I smiled and kept walking. It must have been dawn when we arrived at this place, because the sunlight became steadily stronger. The jungle remained on our right as we went along, although the density diminished. On our left, the green grass gave way to scattered trees and bushes. Because the road was so straight, I could just make out a river in the distance. A dark bridge spanned it. The mountains beyond stuck up out of the ground like oversized lumps of dark brown sugar, and stretched across the land, running parallel to the river.
          I tried to gauge how long before we’d reach the ridge. I wondered if it looked close because the air was clean in this place and because it stood out in sharp relief against the vivid blue sky. I took many deep breaths, enjoying the smell of the trees and the grass. Joel and I didn’t speak as we took it all in, using each of our senses to experience everything that surrounded us. Although it was warm and the sun very bright, I did not feel hot, though I needed my visor to shade my eyes, and said so. Joel wished for his favorite lime green fishing hat.
          “Actually, this is not the outfit I would have picked to travel in." I indicated my pink shorts, and pink and orange striped tank top. "I need something more dignified.”
          "Be glad we're both wearing sneakers," Joel said, unconcerned that he was wearing a bright orange tee shirt with a surfboard-riding iguana pictured on it. He wore khaki shorts, the kind with lots of pockets. He was right about our footwear. Without our sneakers, it would have been uncomfortable to walk anywhere but on the smooth road.
          We came upon fields carpeted with vegetables, the rows remarkably straight, and no weeds in sight. Beyond them, I saw a movement, so I stopped. On the left, past a curve in the river, the gardens gave way to long, golden grass, where a herd of horned animals grazed. Joel halted and followed my gaze. "A type of antelope, I think," he said, answering my unasked question. The animals milled around, ignoring us because we were much too far away to bother them. I loved watching the elegant animals, colored in brown and cream, with twisty curlicues of horns.
          “They are so graceful and pretty that they remind me of deer.”
         "They belong to the goat family," Joel said, shattering my idyllic thought.
          "Well, so do you, but we took you in anyway." I gave him a playful shove, which he returned. When I went to shove him back, he darted away laughing. I chased after him, though I knew he could run faster and I could not catch him unless he let me. We sprinted up the road, until he halted abruptly. Startled, I stopped too, the sight ahead making me cold with fear.
          Marching toward us was a group of men. They might have been half a mile away, but they were easy to spot because the land was flat and they wore colorful clothing. I had no doubt; it was to us that they walked.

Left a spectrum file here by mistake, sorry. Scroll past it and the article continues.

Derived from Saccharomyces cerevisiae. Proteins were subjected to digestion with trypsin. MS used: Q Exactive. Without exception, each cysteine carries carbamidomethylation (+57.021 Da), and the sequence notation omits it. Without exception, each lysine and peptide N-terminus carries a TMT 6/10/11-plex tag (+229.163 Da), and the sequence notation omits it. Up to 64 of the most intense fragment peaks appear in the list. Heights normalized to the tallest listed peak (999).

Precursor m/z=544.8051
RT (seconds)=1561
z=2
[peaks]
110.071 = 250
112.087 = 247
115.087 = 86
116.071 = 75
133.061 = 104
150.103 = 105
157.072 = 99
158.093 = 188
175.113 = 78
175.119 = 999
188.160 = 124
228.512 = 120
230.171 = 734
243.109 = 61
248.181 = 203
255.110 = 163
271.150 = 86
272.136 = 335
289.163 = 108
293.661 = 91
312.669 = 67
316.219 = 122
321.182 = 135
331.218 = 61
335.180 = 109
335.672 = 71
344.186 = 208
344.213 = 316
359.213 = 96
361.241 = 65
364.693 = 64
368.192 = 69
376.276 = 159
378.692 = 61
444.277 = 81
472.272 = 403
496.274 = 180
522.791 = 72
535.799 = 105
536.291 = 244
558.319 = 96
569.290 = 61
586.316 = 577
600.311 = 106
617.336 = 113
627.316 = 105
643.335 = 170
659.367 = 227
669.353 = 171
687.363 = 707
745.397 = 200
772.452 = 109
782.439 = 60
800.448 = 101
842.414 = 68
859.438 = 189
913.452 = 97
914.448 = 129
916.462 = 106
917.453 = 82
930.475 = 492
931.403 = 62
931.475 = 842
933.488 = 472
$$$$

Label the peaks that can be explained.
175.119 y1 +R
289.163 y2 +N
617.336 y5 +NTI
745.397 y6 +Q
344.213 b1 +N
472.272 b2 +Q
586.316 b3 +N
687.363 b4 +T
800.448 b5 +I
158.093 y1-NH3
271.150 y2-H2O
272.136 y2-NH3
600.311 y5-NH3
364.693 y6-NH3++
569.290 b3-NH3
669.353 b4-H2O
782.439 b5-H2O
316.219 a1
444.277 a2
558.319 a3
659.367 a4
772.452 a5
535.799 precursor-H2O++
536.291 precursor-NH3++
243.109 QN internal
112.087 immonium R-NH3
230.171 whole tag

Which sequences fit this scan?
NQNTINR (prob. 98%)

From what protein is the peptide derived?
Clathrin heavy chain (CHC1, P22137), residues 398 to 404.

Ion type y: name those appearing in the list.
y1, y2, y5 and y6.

"Should we wave or something?" Joel asked.
          "Maybe we should run," I said, feeling panicky. Our intention was to meet people, but I had imagined a quiet village with women and children, not a squad of men out in the open.
          "Sis-tine, where would we run to?" It was too far to the jungle, which was the only place we could hide.
          I took a deep breath. "Okay, we will stay here, but look calm and relaxed. I wonder how we can figure out a way to communicate with them. Do you think we can pantomime finding the stone and it bringing us here?"
          "Oh sure, Celestine. They will stand there while we do charades." Joel sneered, using sarcasm to mask his apprehension. We froze and watched the men come closer.
           It was a vivid group. Three men preceded the others, holding curved, shiny swords out in front of them. They wore identical black, red, and gold striped tunics, with triangular red hats on their heads. Four more men dressed exactly like the first three, followed. The men in the quad each grasped a pole, holding up a purple awning over a man in the center. As they approached, we could observe that the central man was dressed more elaborately, in a longer robe with pointed sleeves that extended beyond his hands. His silken garment had more colorful stripes than the others. He wore a golden hat shaped like a graduation cap, except that the flat surface had three points instead of four. It was decorated with colorful stones and large feathers. All the men wore sashes draped from their right shoulder; in addition, the guards wore one around their waists to hold their scabbards.
           I had never seen men with so much gold jewelry. They all wore earrings, necklaces, bracelets, and anklets. The man in the middle had a heavy necklace with an immense gold eagle pendant, which was studded with jewels. The sunlight flashed on the gold as they moved.